It is possible to plug in an electric car to an ordinary wall socket and, a mere 10 or 12 hours later, is will be fully charged. Wow, that's a long time! But Britta Gross, lord and master of everything for the "range extender" Chevrolet Volt (she's the director of global energy systems and infrastructure commercialization for GM) tells me that the company's research predicts that 40 percent of the car's charging will be on 110 (Level One charging). That means just plugging into the wall and not into a 220-volt charger (which is Level Two charging, estimated to charge a car in four to six hours).
Seconding that, Pamela Fletcher, the Volt's chief engineer, told me, "You can go home and while you're sleeping you'll be filling up your tank. A lot of the time, you'll be traveling to grandma's house and want to top up the batteries, but she won't have a charger."
Never thought of that. It's also true that 110 charging will be cheaper, and incredibly simple. Do you know how to plug in a toaster? You can do the same for an EV. The main advantage is that you save in buying the 220-volt charger itself, an expense that starts at $2,000 plus the hassle of having it installed and inspected (it can take weeks). If you have an electric dryer, you're in luck (they're 220), but if you went with gas or have older wiring, you're looking at larger bills.
If you think about it, does it matter if it takes 10 or four hours to charge the car if it's just sitting in the garage? Maybe we'll just set it and forget it.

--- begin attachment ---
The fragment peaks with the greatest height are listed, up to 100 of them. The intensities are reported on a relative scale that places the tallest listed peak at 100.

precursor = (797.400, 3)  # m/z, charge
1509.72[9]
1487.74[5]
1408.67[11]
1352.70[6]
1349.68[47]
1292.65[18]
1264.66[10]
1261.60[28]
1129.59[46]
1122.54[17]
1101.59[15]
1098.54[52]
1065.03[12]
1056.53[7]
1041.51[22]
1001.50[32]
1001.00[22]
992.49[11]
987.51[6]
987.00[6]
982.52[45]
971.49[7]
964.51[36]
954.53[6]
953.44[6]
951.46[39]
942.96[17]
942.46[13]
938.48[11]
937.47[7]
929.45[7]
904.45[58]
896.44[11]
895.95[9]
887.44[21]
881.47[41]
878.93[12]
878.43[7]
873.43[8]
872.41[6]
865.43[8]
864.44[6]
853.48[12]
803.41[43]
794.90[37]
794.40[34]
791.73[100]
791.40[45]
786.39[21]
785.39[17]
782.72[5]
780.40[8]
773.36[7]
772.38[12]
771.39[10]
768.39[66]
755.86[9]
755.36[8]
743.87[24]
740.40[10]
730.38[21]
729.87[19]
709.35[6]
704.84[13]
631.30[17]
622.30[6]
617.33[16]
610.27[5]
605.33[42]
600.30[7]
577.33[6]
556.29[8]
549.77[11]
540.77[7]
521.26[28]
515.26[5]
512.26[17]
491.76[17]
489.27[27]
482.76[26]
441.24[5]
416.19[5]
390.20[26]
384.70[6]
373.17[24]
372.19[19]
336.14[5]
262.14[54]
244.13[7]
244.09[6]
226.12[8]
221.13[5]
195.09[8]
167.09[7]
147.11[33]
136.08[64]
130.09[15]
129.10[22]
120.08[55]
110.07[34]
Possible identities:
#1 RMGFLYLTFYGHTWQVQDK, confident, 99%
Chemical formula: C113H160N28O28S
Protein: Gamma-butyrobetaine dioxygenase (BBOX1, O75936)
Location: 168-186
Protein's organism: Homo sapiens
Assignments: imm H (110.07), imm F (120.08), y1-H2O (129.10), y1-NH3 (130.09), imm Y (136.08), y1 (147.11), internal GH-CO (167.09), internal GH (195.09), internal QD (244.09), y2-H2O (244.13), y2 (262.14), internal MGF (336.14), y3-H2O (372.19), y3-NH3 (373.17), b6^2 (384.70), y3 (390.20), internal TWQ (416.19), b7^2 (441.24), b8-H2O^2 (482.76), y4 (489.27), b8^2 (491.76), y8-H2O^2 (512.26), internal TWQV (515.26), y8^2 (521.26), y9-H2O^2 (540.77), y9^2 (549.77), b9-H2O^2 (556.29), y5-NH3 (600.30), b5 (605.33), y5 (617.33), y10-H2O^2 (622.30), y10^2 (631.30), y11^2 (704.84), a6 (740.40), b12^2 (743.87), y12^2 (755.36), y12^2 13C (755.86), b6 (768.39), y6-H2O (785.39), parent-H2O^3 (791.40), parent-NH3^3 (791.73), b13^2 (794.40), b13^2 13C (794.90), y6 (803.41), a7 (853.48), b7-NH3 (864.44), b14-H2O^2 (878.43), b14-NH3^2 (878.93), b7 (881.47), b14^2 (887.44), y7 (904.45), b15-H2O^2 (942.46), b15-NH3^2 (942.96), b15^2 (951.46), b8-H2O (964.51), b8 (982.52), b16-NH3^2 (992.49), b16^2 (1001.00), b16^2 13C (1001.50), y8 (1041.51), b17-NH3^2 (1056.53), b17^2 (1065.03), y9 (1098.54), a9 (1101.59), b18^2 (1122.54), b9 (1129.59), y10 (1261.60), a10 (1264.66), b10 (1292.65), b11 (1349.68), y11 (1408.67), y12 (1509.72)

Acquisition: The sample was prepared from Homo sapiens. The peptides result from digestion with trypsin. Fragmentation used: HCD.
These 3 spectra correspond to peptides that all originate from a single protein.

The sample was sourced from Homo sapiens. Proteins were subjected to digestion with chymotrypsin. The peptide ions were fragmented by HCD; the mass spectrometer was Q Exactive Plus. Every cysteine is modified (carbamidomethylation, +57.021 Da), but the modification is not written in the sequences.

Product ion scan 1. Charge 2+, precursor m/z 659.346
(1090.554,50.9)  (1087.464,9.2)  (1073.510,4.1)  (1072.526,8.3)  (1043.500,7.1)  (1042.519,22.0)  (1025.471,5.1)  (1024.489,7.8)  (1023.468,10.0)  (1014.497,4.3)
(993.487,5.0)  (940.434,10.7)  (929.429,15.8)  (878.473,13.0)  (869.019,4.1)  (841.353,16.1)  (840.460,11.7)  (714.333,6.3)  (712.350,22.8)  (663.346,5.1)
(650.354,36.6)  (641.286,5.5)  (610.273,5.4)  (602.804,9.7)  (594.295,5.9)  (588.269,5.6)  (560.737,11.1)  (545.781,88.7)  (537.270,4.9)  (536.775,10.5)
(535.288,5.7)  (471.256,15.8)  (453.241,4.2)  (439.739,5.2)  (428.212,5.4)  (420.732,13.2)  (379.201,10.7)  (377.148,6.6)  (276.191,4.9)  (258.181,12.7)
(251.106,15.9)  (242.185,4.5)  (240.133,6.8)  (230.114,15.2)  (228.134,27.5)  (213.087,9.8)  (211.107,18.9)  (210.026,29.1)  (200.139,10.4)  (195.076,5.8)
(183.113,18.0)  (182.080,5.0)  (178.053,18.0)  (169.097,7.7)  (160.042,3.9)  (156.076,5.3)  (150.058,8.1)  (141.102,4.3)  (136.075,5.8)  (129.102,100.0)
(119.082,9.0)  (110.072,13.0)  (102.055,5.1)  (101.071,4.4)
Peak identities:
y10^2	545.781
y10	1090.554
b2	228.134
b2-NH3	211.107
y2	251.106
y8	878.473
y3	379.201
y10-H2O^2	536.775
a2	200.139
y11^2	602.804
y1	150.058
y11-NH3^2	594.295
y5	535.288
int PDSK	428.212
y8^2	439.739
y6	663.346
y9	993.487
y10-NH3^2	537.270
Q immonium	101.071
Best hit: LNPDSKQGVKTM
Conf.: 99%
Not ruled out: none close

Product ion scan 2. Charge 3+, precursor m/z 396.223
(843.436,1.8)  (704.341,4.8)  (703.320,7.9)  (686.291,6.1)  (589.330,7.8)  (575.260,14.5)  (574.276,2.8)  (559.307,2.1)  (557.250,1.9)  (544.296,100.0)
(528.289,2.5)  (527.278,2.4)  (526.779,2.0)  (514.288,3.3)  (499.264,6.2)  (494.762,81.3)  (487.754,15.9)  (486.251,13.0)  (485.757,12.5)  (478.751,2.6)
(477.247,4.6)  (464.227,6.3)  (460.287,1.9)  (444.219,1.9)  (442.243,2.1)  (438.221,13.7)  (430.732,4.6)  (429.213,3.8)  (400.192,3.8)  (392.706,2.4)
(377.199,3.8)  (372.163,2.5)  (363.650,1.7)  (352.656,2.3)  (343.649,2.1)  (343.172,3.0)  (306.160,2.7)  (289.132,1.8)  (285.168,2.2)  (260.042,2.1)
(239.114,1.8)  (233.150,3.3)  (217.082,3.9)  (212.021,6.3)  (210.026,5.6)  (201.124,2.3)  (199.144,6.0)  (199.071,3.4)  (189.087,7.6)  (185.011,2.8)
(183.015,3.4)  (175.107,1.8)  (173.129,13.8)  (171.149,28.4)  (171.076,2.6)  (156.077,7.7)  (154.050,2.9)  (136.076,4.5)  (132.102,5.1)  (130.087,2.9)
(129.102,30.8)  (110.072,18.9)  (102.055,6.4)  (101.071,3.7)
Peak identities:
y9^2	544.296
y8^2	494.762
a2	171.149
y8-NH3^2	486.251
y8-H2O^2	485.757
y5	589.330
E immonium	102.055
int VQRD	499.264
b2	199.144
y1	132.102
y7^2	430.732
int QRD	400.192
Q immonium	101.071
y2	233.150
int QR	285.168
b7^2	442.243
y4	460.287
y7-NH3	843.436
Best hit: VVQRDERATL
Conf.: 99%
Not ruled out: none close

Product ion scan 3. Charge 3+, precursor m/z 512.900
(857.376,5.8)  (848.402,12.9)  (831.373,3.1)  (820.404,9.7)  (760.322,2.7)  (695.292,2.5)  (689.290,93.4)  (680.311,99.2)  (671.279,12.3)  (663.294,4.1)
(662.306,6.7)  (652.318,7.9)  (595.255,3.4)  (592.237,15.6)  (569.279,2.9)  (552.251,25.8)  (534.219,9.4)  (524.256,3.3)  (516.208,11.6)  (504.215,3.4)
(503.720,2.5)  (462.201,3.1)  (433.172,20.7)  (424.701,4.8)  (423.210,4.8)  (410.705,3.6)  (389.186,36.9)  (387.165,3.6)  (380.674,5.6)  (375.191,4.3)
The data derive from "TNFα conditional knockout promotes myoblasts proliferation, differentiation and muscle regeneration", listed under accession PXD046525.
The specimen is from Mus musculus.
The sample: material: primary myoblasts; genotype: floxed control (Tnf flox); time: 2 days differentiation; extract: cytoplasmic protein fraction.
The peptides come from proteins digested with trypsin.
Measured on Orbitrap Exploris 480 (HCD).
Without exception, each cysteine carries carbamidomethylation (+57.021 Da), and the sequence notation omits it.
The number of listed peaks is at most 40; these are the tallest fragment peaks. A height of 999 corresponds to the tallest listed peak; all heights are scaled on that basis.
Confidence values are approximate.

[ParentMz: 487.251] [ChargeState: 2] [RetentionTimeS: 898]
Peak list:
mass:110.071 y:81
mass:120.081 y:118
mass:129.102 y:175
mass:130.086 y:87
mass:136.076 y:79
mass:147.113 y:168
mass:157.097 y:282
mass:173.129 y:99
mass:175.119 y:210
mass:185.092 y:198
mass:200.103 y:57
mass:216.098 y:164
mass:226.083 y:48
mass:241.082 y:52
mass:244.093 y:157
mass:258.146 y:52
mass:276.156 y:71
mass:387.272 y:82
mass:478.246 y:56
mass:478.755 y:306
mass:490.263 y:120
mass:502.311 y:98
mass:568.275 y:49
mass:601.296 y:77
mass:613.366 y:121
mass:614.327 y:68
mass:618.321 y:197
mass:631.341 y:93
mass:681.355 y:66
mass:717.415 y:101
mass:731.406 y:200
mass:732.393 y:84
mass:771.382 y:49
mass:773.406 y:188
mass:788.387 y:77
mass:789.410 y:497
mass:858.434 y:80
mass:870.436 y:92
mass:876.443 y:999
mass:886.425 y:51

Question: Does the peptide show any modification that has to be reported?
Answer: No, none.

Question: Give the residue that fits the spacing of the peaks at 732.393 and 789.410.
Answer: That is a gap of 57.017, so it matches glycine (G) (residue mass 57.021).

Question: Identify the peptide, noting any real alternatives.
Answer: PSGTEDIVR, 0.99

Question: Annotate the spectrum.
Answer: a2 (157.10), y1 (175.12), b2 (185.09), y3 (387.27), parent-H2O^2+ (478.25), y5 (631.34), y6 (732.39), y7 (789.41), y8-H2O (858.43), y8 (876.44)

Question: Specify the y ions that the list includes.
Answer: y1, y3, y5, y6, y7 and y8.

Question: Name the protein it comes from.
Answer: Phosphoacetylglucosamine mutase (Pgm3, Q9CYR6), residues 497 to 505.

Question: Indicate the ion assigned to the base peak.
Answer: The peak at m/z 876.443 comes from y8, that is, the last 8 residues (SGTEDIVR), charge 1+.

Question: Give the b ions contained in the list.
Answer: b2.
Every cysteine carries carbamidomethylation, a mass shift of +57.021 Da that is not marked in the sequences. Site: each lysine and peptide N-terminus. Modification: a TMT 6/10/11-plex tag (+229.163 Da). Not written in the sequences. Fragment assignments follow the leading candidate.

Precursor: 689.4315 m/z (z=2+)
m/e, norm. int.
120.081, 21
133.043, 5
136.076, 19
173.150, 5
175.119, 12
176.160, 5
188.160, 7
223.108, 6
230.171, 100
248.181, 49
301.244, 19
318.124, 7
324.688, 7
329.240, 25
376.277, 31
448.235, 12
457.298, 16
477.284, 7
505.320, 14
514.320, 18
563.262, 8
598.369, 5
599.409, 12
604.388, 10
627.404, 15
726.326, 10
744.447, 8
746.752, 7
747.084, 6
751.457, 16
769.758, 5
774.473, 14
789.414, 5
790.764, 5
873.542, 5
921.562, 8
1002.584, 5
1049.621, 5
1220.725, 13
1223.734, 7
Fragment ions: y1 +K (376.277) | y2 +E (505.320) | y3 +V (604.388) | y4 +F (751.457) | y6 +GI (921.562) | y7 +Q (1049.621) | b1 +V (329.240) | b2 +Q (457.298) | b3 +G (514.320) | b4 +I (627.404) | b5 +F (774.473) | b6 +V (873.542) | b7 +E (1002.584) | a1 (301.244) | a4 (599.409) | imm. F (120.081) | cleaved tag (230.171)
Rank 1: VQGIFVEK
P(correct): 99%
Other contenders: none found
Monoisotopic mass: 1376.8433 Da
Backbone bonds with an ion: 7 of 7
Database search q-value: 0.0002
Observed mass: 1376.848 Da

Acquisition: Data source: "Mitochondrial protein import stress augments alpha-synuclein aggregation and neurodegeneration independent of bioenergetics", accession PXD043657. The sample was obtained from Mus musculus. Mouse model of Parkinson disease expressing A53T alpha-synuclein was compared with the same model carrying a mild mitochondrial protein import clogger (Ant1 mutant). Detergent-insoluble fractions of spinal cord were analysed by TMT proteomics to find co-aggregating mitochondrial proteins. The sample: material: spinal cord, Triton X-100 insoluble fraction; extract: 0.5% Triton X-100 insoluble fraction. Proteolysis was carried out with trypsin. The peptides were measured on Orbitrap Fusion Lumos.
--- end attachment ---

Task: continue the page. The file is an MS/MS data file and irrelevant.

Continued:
I was pondering this as two companies made EV charger news this week. General Electric rolled out its ultra-cool 220-volt WattStation (designed by Yves Behar of Fuseproject, who also gave us the $100 laptop). And a competitor, Coulomb Technologies, was in New York unveiling its first ChargePoint 220-volt public charger, part of a $37 million program (funded in part by the Department of Energy) to put 4,600 free chargers around the U.S.
GE's WattStation will be ready to recharge cars next year. (GE photo)
Both companies plan to market their chargers in big-box stores, so they could become very familiar to bargain shoppers. Hmm, I need milk, cat food and...an EV charger. Installation is extra, of course.
We won't have any idea today if 220-volt EV chargers will be in every garage by 2020. The public's experience of EVs, and how consumers will want to charge them, is a complete unknown. Keep in mind there is also Level Three charging, 480 volts. That isn't something you'll have at home -- the Starbucks or the Home Depot might have it. (Best Buy is talking to me about their plans later this week; stay tuned.)
How long does Level Three charging take? Ten minutes! You're up and on your way. But Better Place (which favors battery swapping) and others raise doubts about fast charging effects on the longevity of your battery pack. Zapping cells with that much current really heats them up.
In the end, GM may be right. A lot more people than we realize will be fine with plugging their EVs into the wall. In effect they'll take the long way home, from grandma's house or otherwise.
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